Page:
Project description:Thymic stromal lymphopoietin (TSLP) and IL-33 are epithelium-derived proallergic cytokines that contribute to allergic diseases. Although the involvement of TSLP in allergic rhinitis (AR) is suggested, the exact role of TSLP in AR is poorly understood. Furthermore, the relative contribution of TSLP and IL-33 in nasal allergic responses has not been described. In this study, we examined the roles of TSLP and IL-33 in AR by analyzing acute and chronic AR models. Acute AR mice were intraperitoneally immunized with ragweed, then intranasally challenged with ragweed pollen for four consecutive days. Chronic AR mice were nasally administrated ragweed pollen on consecutive days for 3 weeks. In both models, TSLP receptor (TSLPR)-deficient mice showed defective sneezing responses and reduced serum ragweed-specific IgE levels compared with wild-type (WT) mice. Analyses of bone-marrow chimeric mice demonstrated that hematopoietic cells were responsible for defective sneezing in TSLPR-deficient mice. In addition, Fc?RI(+)-cell-specific TSLPR-deficient mice showed partial but significant reduction in sneezing responses. Of note, Th2 activation and nasal eosinophilia were comparable between WT and TSLPR-deficient mice. ST2- and IL-33-deficient mice showed defective Th2 activation and nasal eosinophilia to acute, but not chronic, ragweed exposure. TSLPR and ST2 double-deficient mice showed defective Th2 activation and nasal eosinophilia even after chronic ragweed exposure. These results demonstrate that TSLPR signaling is critical for the early phase response of AR by controlling the IgE-mast-cell/basophil pathway. The IL-33/ST2 pathway is central to nasal Th2 activation during acute allergen exposure, but both TSLPR and ST2 contribute to Th2 responses in chronically allergen-exposed mice.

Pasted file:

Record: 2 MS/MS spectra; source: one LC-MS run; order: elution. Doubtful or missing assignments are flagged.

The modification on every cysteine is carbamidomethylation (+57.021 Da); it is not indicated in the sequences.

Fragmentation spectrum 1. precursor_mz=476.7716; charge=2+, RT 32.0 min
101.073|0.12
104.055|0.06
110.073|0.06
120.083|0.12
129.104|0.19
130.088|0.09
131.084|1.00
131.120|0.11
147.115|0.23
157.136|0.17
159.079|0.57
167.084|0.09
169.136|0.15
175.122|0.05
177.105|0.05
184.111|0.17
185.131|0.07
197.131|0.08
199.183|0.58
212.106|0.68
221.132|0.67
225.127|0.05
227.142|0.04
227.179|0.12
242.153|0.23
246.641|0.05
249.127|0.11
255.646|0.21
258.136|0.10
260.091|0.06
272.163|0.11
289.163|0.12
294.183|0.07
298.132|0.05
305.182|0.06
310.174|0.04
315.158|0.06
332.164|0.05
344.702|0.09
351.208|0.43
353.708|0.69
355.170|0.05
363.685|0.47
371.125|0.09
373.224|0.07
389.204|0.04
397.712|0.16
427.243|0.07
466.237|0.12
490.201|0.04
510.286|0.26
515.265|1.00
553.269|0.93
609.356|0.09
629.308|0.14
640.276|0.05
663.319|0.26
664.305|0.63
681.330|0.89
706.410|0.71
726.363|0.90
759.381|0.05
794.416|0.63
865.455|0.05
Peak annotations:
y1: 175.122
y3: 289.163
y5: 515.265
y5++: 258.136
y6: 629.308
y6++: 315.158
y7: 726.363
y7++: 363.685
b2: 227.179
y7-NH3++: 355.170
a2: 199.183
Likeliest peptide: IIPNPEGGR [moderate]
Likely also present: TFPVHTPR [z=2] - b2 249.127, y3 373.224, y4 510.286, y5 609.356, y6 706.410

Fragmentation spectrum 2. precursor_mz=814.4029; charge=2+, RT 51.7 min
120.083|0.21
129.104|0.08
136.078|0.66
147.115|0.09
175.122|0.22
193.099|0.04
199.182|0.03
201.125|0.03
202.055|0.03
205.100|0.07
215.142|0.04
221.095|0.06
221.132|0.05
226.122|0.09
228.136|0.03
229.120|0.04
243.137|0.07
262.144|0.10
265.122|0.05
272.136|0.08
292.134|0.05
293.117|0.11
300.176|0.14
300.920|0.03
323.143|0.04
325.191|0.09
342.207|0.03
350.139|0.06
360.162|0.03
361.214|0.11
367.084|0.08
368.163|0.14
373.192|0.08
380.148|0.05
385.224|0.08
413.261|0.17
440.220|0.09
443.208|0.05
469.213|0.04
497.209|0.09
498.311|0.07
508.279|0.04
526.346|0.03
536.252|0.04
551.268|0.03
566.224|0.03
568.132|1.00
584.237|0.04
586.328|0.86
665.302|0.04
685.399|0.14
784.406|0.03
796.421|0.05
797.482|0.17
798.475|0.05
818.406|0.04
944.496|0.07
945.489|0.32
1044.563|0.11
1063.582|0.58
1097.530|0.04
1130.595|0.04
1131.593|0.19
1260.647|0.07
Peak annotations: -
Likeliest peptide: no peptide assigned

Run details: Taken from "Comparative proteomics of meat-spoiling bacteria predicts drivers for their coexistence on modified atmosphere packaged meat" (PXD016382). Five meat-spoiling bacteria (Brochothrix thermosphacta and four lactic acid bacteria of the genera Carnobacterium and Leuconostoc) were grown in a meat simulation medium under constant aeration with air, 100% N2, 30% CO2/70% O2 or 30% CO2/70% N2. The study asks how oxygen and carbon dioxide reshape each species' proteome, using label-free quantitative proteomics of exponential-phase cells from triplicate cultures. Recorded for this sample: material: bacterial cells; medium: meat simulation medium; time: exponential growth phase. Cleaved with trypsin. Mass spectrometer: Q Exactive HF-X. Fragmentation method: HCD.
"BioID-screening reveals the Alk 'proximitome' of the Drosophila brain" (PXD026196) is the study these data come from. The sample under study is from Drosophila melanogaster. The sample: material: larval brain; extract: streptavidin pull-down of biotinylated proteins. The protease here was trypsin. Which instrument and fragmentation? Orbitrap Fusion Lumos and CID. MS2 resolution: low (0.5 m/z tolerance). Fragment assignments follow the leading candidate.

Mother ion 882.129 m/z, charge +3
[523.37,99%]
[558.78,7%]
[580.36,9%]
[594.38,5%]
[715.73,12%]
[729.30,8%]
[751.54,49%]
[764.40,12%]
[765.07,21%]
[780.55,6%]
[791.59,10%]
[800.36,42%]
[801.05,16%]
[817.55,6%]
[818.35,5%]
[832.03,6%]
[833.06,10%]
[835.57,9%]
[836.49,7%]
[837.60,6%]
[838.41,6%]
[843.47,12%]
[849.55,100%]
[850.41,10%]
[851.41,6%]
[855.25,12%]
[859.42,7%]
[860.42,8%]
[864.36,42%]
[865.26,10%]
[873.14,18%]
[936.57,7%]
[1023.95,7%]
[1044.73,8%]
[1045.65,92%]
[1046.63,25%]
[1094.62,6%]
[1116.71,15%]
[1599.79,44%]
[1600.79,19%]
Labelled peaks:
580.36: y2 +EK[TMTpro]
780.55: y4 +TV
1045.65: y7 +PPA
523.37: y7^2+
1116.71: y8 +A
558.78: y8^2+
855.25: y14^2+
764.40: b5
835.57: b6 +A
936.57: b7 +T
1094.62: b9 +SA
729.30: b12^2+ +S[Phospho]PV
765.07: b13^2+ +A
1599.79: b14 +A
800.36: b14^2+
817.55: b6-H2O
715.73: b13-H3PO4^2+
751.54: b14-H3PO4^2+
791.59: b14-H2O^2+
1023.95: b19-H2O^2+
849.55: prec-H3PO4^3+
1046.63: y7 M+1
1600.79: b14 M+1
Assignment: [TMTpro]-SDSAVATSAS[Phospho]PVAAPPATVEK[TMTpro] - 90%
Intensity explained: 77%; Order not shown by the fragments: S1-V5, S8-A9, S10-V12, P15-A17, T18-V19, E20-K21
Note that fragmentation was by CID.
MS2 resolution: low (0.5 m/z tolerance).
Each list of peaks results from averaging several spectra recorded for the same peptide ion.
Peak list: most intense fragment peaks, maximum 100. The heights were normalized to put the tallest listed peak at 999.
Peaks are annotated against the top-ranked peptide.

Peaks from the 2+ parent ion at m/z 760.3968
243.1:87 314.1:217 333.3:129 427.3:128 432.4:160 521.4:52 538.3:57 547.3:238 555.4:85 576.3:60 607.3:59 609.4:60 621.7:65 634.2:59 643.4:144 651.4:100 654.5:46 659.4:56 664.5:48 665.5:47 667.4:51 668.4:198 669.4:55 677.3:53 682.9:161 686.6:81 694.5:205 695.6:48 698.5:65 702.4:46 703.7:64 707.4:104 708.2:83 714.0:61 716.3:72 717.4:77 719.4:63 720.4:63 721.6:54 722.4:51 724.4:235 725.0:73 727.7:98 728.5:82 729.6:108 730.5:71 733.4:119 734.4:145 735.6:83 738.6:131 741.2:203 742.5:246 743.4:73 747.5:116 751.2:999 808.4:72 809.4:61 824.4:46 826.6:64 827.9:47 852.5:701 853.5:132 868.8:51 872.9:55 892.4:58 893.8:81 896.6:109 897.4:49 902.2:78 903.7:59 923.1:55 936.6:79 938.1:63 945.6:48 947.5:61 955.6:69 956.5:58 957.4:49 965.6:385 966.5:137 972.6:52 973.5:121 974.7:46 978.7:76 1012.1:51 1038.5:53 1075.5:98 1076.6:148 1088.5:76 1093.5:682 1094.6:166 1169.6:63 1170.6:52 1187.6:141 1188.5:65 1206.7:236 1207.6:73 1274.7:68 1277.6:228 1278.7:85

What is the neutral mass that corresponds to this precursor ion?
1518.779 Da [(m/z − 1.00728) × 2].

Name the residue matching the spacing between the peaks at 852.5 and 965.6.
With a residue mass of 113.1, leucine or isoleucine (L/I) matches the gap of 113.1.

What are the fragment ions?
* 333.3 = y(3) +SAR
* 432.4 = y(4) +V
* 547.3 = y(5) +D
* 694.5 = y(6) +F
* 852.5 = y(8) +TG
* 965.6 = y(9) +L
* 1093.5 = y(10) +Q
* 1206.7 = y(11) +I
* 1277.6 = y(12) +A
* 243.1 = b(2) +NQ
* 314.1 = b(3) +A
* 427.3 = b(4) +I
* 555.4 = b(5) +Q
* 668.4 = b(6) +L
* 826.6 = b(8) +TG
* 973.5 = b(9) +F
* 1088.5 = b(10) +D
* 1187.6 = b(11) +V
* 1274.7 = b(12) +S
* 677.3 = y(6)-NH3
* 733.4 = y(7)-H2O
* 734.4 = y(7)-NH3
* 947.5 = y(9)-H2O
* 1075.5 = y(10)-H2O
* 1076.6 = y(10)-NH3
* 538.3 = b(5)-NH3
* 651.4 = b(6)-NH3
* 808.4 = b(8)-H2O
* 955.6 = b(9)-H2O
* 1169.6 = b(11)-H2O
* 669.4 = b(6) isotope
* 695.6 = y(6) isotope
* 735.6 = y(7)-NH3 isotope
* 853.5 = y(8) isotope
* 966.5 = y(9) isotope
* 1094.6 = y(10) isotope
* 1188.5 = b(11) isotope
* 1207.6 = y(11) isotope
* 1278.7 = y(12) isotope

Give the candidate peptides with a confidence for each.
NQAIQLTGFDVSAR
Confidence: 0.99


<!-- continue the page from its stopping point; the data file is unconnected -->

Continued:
Project description:The new interleukin (IL)-1 family cytokine IL-33 is synthesized as a 30-kDa precursor. Like pro-IL-1beta, human pro-IL-33 was reported to be cleaved by caspase-1 to generate an 18-kDa fragment, which is sufficient to activate signaling by the IL-33 receptor T1/ST2. However, the proposed caspase-1 cleavage site is poorly conserved between species. In addition, it is not clear whether caspase-1 cleavage of pro-IL-33 occurs in vivo and whether, as for IL-1beta, this cleavage is a prerequisite for IL-33 secretion and bioactivity. In this study, we further investigated caspase-1 cleavage of mouse and human pro-IL-33 and assessed the potential bioactivity of the IL-33 precursor. We observed the generation of a 20-kDa IL-33 fragment in cell lysates, which was enhanced by incubation with caspase-1. However, in vitro assays of mouse and human pro-IL-33 indicated that IL-33 is not a direct substrate for this enzyme. Consistently, caspase-1 activation in THP-1 cells induced cleavage of pro-IL-1beta but not of pro-IL-33, and activated THP-1 cells released full-length pro-IL-33 into culture supernatants. Finally, addition of full-length pro-IL-33 induced T1/ST2-dependent IL-6 secretion in mast cells. However, we observed in situ processing of pro-IL-33 in mast cell cultures, and it remains to be determined whether full-length pro-IL-33 itself indeed represents the bioactive species. In conclusion, our data indicate that pro-IL-33 is not a direct substrate for caspase-1. In addition, our results clearly show that caspase-1 cleavage is not required for pro-IL-33 secretion and bioactivity, highlighting major differences between IL-1beta and IL-33.